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Battle of Chlumec

18th February 1126

Historical Context

In year 1055 prince Břetislav I implemented a new Order of Succession, so called agnatic seniority. According to this order the reign in Bohemia should be passed on the oldest male member of the Přemyslid Dynasty. For younger members there were conferred principalities founded in Moravia (Moravian, of Olomouc and later also of Znojmo).

The Order of Succession of the agnatic seniority did not prove useful for a longer time and was broken several times. In one of these cases when the order was broken, it was the ascension of Soběslav I (1125 – 1140) to the throne of the Prague reigning prince.

Preceding Events

In April 1125 Bohemian Prince Vladislav I dies, who shortly before his death settled the succession of his younger brother Soběslav, which was in contradiction with the then principles of the agnatic seniority. The oldest living member of the dynasty in that time was Soběslav’s cousin Otto II, called The Black, who governed the conferred Principality of Olomouc and who was known to claim open rights to the Prague throne.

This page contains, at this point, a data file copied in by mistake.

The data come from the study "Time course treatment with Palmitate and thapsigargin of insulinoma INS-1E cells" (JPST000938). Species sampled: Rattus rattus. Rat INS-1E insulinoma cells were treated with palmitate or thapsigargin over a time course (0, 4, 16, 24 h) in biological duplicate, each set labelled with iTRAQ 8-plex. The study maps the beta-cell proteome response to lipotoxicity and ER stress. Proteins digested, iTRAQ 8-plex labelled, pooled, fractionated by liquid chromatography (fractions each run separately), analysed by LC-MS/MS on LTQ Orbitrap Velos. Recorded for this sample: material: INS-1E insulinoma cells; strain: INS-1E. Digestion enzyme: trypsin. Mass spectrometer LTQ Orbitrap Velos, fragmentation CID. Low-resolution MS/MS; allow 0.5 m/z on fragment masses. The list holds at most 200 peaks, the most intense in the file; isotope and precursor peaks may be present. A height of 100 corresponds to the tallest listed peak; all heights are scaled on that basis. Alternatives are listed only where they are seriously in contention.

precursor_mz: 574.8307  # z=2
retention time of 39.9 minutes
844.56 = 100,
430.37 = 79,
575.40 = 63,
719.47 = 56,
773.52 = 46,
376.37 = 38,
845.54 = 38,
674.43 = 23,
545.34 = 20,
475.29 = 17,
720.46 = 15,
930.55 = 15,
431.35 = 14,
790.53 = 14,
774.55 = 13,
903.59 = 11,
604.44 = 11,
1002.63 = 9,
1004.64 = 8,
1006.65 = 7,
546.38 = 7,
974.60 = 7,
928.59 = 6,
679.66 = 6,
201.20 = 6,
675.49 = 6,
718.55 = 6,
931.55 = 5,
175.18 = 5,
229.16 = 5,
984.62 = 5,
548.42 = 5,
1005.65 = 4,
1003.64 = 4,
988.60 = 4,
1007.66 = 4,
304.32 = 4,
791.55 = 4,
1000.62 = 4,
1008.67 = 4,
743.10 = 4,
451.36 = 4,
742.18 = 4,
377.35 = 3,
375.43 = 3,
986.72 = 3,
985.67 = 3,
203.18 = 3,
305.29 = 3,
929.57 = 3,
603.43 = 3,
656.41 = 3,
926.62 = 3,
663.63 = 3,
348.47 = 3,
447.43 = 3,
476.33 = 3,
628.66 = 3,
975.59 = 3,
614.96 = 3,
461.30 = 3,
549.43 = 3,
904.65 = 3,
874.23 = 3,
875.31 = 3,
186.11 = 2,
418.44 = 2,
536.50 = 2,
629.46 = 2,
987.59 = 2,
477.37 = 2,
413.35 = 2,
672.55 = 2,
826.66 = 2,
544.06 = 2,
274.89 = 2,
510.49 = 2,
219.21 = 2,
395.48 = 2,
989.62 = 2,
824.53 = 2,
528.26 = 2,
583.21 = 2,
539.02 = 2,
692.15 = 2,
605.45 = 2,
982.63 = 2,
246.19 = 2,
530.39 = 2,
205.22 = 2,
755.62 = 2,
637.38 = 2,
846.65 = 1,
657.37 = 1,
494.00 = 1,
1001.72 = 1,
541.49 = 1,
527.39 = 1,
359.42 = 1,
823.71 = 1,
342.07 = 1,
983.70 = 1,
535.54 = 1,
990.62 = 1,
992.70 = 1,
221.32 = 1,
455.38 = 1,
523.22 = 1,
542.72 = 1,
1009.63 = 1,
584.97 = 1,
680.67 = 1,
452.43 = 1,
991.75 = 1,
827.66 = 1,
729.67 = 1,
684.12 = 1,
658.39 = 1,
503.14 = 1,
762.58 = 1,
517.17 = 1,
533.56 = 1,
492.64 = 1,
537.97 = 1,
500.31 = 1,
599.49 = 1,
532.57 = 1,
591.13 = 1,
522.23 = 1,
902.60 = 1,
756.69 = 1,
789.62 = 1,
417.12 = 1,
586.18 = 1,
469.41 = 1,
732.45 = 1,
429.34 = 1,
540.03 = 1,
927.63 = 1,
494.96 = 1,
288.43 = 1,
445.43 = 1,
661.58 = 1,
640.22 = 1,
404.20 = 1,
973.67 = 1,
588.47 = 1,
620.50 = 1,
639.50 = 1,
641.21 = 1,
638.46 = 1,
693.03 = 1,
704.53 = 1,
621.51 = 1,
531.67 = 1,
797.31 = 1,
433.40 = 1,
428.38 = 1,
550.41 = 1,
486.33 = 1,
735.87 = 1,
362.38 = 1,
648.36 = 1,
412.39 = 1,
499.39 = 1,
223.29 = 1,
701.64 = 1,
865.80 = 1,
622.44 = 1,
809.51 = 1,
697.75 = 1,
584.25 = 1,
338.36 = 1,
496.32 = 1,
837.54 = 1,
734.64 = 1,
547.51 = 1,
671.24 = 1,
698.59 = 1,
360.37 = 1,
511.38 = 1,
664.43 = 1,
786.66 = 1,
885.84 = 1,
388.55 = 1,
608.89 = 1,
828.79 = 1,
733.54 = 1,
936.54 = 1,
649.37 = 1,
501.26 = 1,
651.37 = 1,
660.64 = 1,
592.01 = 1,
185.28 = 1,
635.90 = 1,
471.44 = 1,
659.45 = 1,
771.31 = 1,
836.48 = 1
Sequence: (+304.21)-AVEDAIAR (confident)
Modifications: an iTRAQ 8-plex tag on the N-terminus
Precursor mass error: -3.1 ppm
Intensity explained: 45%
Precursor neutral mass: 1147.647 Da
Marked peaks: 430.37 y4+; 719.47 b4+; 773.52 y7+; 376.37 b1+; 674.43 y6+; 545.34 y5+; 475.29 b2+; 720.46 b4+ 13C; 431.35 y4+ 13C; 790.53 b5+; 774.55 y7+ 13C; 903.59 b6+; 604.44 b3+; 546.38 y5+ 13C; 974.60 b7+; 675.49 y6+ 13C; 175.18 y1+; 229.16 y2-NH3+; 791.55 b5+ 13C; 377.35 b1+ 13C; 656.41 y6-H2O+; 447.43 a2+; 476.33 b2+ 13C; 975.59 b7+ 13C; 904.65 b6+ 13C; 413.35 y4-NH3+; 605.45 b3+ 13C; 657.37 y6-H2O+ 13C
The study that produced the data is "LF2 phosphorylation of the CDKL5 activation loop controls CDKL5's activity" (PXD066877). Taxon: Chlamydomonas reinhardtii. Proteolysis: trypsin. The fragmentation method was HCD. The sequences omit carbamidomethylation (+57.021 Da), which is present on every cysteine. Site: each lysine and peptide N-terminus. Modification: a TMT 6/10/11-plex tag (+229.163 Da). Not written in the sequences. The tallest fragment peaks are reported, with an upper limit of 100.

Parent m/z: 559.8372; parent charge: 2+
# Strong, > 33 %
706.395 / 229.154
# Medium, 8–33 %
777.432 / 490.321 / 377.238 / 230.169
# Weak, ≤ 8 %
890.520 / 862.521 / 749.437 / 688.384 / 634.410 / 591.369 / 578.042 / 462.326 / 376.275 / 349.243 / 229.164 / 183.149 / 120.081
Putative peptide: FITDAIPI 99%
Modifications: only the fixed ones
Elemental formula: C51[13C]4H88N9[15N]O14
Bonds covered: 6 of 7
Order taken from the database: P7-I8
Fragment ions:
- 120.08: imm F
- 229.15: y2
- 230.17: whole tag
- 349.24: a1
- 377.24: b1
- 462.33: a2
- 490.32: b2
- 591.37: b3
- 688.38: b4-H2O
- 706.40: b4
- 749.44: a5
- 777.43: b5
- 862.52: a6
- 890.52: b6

In order to strengthen his power and position Soběslav made a campaign to Moravia in the autumn 1125 and revoked Otto’s reign in the conferred Principality of Brno. The banished Prince of Olomouc did not have enough own forces to strike back and therefore he asked German King Lothar III for help. The Roman Monarch being promised an easy victory supported Otto’s claims to the Bohemian Prince’s throne and in the winter at the turn of the years 1125 – 1126 he started a military campaign to Bohemia.

The Course of the Battle of Chlumec

The chronicle entries speak of the winter at the turn of the years 1125 – 1126 as of a particularly cruel one. The Roman king must have been aware of the difficulty of the winter campaign, but he believed Otto’s promises that the expedition would be short and would not meet any stronger resistance. Therefore, Lothar III did not collect an army which would be large enough, but only relied on the warriors from the Eastern half of Saxon Duchy.